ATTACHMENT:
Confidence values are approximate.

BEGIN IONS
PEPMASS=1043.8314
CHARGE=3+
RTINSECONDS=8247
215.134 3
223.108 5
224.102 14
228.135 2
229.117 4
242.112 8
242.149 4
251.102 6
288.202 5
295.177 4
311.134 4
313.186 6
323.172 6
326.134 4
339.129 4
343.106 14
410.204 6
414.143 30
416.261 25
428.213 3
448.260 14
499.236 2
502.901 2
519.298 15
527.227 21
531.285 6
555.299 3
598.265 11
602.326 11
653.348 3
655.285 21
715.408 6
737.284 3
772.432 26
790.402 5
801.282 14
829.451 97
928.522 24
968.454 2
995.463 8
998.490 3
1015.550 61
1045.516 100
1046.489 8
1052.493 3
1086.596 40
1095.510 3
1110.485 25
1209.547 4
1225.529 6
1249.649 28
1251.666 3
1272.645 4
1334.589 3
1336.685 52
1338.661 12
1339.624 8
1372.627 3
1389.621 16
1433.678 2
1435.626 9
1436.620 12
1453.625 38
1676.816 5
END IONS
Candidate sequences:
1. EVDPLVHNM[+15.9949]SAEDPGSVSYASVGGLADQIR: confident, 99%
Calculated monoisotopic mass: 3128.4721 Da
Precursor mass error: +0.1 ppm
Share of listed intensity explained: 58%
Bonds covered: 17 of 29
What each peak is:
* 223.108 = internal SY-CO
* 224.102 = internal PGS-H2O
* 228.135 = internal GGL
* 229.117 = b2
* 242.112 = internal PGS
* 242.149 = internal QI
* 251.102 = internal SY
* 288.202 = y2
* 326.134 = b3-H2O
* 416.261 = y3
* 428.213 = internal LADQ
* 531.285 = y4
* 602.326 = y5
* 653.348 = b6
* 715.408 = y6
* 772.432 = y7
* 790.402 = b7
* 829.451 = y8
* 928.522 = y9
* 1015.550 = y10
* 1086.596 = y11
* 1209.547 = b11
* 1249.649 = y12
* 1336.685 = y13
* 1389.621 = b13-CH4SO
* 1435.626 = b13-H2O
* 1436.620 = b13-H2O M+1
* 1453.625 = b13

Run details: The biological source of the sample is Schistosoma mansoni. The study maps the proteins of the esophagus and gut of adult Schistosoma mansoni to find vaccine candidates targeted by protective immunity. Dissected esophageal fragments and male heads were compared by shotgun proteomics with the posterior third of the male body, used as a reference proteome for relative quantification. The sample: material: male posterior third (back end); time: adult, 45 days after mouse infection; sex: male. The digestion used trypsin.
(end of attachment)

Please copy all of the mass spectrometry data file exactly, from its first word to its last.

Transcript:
Confidence values are approximate.

BEGIN IONS
PEPMASS=1043.8314
CHARGE=3+
RTINSECONDS=8247
215.134 3
223.108 5
224.102 14
228.135 2
229.117 4
242.112 8
242.149 4
251.102 6
288.202 5
295.177 4
311.134 4
313.186 6
323.172 6
326.134 4
339.129 4
343.106 14
410.204 6
414.143 30
416.261 25
428.213 3
448.260 14
499.236 2
502.901 2
519.298 15
527.227 21
531.285 6
555.299 3
598.265 11
602.326 11
653.348 3
655.285 21
715.408 6
737.284 3
772.432 26
790.402 5
801.282 14
829.451 97
928.522 24
968.454 2
995.463 8
998.490 3
1015.550 61
1045.516 100
1046.489 8
1052.493 3
1086.596 40
1095.510 3
1110.485 25
1209.547 4
1225.529 6
1249.649 28
1251.666 3
1272.645 4
1334.589 3
1336.685 52
1338.661 12
1339.624 8
1372.627 3
1389.621 16
1433.678 2
1435.626 9
1436.620 12
1453.625 38
1676.816 5
END IONS
Candidate sequences:
1. EVDPLVHNM[+15.9949]SAEDPGSVSYASVGGLADQIR: confident, 99%
Calculated monoisotopic mass: 3128.4721 Da
Precursor mass error: +0.1 ppm
Share of listed intensity explained: 58%
Bonds covered: 17 of 29
What each peak is:
* 223.108 = internal SY-CO
* 224.102 = internal PGS-H2O
* 228.135 = internal GGL
* 229.117 = b2
* 242.112 = internal PGS
* 242.149 = internal QI
* 251.102 = internal SY
* 288.202 = y2
* 326.134 = b3-H2O
* 416.261 = y3
* 428.213 = internal LADQ
* 531.285 = y4
* 602.326 = y5
* 653.348 = b6
* 715.408 = y6
* 772.432 = y7
* 790.402 = b7
* 829.451 = y8
* 928.522 = y9
* 1015.550 = y10
* 1086.596 = y11
* 1209.547 = b11
* 1249.649 = y12
* 1336.685 = y13
* 1389.621 = b13-CH4SO
* 1435.626 = b13-H2O
* 1436.620 = b13-H2O M+1
* 1453.625 = b13

Run details: The biological source of the sample is Schistosoma mansoni. The study maps the proteins of the esophagus and gut of adult Schistosoma mansoni to find vaccine candidates targeted by protective immunity. Dissected esophageal fragments and male heads were compared by shotgun proteomics with the posterior third of the male body, used as a reference proteome for relative quantification. The sample: material: male posterior third (back end); time: adult, 45 days after mouse infection; sex: male. The digestion used trypsin.